Somehow, a modern stone quarry in Rwanda cannot be entirely a surprise to anyone. In fact, one might be so bold as to suggest that it was long overdue. So if the government has decided to spend as much as Frw1 billion on putting up a super quarry, then it should be fully applauded and supported, because it is one thing that will address many development issues all at once.
First of all we have to consider the number of people who will get employed in this industry. It is always a boon to government whenever it forms an enterprise that can suck up as many people as possible out of the unemployment clutches. We have less potential criminals wasting away time during day planning mischief, and executing their evil plans during night.
Secondly and most important, Rwanda lacks many natural resources that have propelled other countries into development. Then it has a grim terrain, with less cultivable land but with rocky, unproductive hills that can barely sustain vegetation that can be used by man to any advantage. With this sort of prospect, it needs an ingenious and determined government to find its people a form of livelihood.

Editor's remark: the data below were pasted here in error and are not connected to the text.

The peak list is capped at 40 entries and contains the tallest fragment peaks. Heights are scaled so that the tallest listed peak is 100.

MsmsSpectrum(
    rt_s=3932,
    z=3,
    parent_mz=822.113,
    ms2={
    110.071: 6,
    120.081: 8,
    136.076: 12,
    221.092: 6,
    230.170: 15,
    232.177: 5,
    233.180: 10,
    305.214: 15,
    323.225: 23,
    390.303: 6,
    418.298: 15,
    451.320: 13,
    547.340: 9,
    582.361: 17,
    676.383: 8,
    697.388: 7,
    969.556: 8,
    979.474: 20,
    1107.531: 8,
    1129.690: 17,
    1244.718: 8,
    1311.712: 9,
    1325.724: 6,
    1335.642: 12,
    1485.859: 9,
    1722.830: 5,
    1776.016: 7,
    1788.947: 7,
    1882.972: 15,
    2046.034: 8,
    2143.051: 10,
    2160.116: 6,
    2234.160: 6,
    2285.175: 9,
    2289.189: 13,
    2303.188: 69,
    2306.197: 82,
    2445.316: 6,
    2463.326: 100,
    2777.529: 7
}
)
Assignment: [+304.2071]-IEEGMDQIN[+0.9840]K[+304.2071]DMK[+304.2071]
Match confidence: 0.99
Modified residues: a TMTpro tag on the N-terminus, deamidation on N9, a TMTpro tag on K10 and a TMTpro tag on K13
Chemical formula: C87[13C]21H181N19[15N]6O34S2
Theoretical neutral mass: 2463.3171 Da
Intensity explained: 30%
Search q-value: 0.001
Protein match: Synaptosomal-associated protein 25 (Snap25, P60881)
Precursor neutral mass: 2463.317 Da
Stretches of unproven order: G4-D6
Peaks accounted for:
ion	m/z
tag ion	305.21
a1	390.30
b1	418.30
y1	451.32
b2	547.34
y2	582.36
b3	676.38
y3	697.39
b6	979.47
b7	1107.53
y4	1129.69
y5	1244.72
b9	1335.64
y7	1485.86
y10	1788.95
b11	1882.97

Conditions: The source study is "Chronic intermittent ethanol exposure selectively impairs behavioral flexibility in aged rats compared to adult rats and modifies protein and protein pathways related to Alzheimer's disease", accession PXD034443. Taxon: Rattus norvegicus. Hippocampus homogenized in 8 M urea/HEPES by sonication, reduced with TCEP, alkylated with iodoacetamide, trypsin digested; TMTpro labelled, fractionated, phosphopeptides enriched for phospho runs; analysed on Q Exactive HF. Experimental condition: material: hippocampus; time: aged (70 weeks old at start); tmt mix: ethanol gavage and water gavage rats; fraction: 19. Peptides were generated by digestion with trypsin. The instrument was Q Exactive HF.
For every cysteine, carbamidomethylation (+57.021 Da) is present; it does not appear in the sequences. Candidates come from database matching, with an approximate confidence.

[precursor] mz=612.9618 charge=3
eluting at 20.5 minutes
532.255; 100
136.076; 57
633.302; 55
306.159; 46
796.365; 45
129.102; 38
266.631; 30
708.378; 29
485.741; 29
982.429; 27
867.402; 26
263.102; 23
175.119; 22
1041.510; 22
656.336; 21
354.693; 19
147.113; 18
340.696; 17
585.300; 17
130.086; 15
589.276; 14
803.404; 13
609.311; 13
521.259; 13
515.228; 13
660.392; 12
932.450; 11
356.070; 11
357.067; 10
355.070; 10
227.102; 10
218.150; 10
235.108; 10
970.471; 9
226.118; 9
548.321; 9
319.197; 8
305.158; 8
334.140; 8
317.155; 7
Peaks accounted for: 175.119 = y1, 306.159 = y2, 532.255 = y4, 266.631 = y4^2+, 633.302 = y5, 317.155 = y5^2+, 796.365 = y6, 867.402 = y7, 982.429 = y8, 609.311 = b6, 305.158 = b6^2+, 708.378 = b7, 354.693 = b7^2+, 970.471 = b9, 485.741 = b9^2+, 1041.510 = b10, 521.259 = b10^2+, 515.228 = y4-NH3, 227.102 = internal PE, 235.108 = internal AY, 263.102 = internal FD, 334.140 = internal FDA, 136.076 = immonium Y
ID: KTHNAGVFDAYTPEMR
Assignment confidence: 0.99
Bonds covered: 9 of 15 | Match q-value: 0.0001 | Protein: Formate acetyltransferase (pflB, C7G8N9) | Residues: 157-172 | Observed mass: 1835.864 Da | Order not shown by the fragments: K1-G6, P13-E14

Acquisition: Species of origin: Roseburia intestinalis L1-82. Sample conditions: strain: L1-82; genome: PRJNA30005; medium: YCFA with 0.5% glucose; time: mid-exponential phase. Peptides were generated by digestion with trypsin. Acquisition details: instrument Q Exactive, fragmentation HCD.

A stone quarry is one way of trying to turn this grim, unproductive rock to advantage. Getting slate materials out of rock to replace roofing, wall or floor tiles that is generally imported is such a beautiful idea. And maybe, just maybe, production can be so good as to even start exporting these tiles. Why not? The idea is that Rwanda is at last going to turn its supposed rocky disadvantage to advantage.
We even do not need to expressly think only of that special slate rock that is found in Nyabihu. We can use other stone quarries to fashion building materials out of other, more readily available types of rock. We have no fuel resources to fire our bricks, so why do we not use stone more regularly for our run-away construction needs?
Stone quarries are surely one way of making the best use of whatever natural resources God bestowed on Rwanda.